How Thinking Problems Arise in Schizophrenia
September 25, 2013. People who later develop schizophrenia have thinking and memory (or "cognitive") difficulties that disrupt their everyday functioning both early in life—long before other symptoms appear—and throughout the course of their illness. The difficulties begin at different times for different types of cognitive functions, according to the most comprehensive long-term study of these problems to date, published online September 13, 2013, in the American Journal of Psychiatry.
Terrie Moffitt of Duke University in Durham, North Carolina, is the associate director of an ongoing project looking at the physical and mental health of all babies born at one hospital in Dunedin, New Zealand, between 1972 and 1973. The Dunedin study brings participants back to the research center every few years for evaluations (most recently at age 38). In the most recent study, first author Madeline Meier and colleagues found that 4 percent of the children eventually developed schizophrenia, and by comparing their scores on cognitive tests at several time points across development to children who did not get a mental illness, the researchers could examine how their mental functioning changed over time.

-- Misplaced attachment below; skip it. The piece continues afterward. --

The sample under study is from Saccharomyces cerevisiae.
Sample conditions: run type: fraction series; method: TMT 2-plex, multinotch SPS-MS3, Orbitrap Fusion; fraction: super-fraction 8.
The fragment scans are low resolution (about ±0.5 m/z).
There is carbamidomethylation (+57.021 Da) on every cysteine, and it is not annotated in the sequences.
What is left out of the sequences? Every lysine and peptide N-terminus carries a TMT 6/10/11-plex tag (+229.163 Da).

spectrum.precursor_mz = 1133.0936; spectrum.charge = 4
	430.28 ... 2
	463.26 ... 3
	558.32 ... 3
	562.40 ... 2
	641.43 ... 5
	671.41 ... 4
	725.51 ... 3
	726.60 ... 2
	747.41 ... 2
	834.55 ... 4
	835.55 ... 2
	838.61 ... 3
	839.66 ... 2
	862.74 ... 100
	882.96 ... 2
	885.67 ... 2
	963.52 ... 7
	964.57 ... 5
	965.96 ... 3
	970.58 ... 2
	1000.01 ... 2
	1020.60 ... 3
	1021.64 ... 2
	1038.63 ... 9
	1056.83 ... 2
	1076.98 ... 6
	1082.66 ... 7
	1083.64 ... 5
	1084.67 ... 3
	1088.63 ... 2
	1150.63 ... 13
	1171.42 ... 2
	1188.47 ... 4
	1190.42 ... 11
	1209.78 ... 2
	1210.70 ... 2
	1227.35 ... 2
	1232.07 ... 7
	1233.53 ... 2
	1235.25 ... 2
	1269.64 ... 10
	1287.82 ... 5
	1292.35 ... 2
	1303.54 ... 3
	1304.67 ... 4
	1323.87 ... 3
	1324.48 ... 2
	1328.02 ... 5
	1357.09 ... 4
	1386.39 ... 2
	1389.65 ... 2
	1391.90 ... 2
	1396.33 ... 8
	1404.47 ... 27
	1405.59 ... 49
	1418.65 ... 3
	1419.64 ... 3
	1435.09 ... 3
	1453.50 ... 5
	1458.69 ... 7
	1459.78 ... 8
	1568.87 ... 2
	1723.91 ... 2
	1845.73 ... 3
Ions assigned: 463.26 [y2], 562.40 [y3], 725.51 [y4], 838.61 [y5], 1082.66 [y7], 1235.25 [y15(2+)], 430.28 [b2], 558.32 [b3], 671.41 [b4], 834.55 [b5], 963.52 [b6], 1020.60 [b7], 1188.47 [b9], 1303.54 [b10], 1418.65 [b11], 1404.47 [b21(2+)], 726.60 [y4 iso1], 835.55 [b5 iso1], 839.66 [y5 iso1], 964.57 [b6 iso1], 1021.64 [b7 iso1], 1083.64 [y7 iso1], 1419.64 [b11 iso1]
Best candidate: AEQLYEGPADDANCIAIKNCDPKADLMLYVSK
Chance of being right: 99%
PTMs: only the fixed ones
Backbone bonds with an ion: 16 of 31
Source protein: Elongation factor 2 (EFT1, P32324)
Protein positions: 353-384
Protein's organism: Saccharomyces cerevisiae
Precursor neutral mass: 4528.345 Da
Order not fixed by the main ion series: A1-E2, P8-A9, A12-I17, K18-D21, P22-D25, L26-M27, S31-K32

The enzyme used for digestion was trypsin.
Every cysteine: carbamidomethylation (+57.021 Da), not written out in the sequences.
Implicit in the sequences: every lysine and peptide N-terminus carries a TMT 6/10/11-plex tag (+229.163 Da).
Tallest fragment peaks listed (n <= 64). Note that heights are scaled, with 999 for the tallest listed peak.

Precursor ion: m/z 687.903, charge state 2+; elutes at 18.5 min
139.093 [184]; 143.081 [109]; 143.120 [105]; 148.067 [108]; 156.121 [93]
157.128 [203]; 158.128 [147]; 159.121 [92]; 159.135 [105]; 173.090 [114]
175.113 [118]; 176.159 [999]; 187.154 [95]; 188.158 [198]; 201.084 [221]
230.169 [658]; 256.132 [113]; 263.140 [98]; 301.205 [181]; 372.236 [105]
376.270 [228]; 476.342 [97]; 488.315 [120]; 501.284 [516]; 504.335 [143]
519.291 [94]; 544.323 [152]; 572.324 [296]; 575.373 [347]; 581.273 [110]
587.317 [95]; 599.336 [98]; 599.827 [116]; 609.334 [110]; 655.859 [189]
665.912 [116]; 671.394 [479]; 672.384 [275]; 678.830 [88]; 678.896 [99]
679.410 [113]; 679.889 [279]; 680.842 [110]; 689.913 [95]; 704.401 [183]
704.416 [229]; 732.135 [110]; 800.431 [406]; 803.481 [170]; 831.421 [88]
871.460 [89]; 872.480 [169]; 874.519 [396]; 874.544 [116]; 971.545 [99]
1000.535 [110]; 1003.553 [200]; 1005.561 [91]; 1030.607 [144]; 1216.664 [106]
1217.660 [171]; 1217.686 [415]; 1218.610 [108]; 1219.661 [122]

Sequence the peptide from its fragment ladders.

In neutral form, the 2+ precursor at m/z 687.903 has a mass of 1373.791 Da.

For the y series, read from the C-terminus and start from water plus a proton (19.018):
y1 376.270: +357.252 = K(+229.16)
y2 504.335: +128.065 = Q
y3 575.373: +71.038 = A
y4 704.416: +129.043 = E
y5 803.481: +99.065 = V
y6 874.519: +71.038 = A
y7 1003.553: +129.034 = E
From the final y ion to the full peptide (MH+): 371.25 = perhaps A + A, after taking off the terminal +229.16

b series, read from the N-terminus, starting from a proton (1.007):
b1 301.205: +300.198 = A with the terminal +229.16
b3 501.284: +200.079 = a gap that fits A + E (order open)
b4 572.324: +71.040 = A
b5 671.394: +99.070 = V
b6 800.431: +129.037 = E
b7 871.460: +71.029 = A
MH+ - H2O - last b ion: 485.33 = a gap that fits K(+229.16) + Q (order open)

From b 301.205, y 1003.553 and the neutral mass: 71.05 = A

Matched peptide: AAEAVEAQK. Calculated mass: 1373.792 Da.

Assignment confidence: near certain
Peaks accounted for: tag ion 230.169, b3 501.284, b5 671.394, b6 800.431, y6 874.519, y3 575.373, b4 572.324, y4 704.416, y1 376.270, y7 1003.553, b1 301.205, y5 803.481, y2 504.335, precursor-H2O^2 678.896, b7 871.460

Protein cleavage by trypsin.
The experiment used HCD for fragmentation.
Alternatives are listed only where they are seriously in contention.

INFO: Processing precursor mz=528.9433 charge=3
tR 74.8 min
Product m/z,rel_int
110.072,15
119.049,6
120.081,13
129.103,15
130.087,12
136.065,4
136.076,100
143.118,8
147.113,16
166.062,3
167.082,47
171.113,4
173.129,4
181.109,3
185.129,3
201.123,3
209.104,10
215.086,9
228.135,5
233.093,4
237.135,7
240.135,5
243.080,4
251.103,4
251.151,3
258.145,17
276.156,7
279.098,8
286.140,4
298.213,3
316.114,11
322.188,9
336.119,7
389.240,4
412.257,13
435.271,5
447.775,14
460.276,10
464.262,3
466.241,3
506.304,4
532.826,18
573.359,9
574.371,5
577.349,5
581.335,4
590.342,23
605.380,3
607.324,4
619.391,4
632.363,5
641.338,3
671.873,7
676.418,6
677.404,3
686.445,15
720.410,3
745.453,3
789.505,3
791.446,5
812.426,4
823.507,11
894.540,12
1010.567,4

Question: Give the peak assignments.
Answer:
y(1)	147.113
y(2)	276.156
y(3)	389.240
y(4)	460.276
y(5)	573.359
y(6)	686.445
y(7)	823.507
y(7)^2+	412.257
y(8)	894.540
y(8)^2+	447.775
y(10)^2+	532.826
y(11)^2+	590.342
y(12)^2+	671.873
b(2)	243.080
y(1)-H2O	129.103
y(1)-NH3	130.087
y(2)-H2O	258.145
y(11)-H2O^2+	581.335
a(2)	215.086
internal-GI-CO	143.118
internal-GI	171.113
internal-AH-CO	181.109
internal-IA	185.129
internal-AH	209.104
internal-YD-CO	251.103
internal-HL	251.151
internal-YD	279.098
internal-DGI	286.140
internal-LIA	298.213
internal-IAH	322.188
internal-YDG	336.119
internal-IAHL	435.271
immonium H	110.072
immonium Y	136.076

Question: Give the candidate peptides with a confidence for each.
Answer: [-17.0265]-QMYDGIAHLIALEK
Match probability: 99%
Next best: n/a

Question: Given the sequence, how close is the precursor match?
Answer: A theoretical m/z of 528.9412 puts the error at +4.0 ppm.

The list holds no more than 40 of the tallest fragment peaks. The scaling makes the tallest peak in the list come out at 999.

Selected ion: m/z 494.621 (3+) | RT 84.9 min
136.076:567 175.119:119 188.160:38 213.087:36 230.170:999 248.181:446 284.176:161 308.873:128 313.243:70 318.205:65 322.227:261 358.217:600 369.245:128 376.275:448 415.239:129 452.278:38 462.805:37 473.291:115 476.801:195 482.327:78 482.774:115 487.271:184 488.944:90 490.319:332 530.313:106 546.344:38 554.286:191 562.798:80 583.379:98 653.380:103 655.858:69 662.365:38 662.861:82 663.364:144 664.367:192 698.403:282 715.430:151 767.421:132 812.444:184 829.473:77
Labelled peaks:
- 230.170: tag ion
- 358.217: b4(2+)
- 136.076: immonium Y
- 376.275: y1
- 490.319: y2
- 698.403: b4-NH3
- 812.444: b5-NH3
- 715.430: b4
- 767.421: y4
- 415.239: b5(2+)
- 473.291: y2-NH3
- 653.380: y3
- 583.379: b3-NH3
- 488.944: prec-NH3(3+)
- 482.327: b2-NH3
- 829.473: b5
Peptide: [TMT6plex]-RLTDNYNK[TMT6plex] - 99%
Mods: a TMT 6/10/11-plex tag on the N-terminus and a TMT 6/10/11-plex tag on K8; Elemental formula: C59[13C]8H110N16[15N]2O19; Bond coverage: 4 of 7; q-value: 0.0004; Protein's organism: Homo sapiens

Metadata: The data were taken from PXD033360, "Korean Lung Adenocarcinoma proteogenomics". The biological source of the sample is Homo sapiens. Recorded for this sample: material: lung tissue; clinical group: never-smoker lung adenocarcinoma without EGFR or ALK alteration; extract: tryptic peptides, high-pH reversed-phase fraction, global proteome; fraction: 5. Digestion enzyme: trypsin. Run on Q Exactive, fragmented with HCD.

Moffitt and colleagues found that the overall general intellectual ability (IQ) of subjects who later developed schizophrenia was lower than that of healthy controls in childhood (before illness onset) and even lower in adulthood (after illness onset). When the researchers used more specific tests to examine different kinds of mental functioning, they also found declines over time. The specific pattern depended on the mental process being tested, with some, like verbal difficulties, developing during early childhood and remaining constant through adulthood. Mental processing speed, on the other hand, appeared normal at age seven in those who would go on to develop schizophrenia, but declined slowly between age seven and 38. The findings suggest that the two patterns of cognitive decline may have different underlying causes. (For more details, see the related news story.)—Allison A. Curley.